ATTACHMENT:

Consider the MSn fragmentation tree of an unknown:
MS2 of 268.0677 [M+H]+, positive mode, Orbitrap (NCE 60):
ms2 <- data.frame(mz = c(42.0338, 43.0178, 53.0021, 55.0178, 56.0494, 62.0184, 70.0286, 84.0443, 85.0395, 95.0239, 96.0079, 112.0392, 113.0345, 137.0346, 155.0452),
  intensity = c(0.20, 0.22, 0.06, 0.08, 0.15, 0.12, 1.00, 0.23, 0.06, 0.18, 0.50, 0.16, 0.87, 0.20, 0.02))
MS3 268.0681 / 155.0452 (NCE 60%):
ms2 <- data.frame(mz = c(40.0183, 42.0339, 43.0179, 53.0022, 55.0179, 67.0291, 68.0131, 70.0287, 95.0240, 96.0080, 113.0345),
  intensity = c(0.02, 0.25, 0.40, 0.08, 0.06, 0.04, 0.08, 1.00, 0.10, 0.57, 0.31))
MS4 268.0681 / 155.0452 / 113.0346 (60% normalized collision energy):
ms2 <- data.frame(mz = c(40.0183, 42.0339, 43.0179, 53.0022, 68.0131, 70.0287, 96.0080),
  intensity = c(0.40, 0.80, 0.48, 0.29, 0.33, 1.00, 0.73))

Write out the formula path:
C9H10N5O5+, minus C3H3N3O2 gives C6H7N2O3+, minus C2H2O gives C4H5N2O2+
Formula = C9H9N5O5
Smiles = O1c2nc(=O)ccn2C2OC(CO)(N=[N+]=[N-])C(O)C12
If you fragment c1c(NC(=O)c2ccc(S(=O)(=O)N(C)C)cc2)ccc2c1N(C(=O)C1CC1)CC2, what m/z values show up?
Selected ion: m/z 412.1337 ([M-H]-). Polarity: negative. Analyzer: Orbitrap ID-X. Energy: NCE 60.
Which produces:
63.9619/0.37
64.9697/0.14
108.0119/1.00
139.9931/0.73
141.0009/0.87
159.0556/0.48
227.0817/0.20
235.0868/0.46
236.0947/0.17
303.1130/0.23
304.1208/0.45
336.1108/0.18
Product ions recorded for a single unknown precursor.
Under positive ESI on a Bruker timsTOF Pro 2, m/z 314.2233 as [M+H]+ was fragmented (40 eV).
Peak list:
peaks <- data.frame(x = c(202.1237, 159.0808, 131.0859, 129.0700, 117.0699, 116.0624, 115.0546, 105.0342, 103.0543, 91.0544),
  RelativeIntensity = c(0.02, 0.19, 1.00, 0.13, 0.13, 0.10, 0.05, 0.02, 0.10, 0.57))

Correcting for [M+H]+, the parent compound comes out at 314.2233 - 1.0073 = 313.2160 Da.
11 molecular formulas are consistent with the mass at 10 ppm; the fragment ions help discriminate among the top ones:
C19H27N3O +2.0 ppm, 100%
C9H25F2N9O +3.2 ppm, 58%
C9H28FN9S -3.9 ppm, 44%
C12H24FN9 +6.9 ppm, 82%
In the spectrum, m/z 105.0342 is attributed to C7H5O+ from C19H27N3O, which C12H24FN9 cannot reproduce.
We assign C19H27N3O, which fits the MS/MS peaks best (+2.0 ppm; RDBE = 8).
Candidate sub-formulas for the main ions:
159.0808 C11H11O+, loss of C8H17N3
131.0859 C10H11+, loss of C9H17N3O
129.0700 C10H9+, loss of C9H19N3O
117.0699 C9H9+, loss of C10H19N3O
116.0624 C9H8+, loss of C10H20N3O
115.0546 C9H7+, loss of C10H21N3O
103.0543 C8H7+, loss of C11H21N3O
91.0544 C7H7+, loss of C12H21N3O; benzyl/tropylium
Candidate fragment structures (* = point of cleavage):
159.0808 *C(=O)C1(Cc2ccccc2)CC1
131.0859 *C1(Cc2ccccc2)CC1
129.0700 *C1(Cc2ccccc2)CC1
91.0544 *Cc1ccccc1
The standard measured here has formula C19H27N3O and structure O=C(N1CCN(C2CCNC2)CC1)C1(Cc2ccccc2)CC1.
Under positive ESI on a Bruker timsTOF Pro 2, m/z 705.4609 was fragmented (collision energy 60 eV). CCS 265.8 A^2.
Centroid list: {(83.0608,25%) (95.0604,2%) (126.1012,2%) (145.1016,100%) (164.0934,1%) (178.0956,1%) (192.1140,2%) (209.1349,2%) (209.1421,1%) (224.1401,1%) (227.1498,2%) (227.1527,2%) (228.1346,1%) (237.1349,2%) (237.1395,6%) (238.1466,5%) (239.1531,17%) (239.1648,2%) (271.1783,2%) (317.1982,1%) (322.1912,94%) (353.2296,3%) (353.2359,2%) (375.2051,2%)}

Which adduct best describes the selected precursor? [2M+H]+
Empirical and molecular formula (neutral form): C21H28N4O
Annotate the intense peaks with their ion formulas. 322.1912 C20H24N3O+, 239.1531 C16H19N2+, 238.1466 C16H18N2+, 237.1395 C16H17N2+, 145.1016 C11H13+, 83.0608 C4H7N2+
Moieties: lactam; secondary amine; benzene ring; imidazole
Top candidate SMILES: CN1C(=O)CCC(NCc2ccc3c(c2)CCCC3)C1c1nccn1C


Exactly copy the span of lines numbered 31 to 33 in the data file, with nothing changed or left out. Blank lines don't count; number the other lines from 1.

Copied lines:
Under positive ESI on a Bruker timsTOF Pro 2, m/z 314.2233 as [M+H]+ was fragmented (40 eV).
Peak list:
peaks <- data.frame(x = c(202.1237, 159.0808, 131.0859, 129.0700, 117.0699, 116.0624, 115.0546, 105.0342, 103.0543, 91.0544),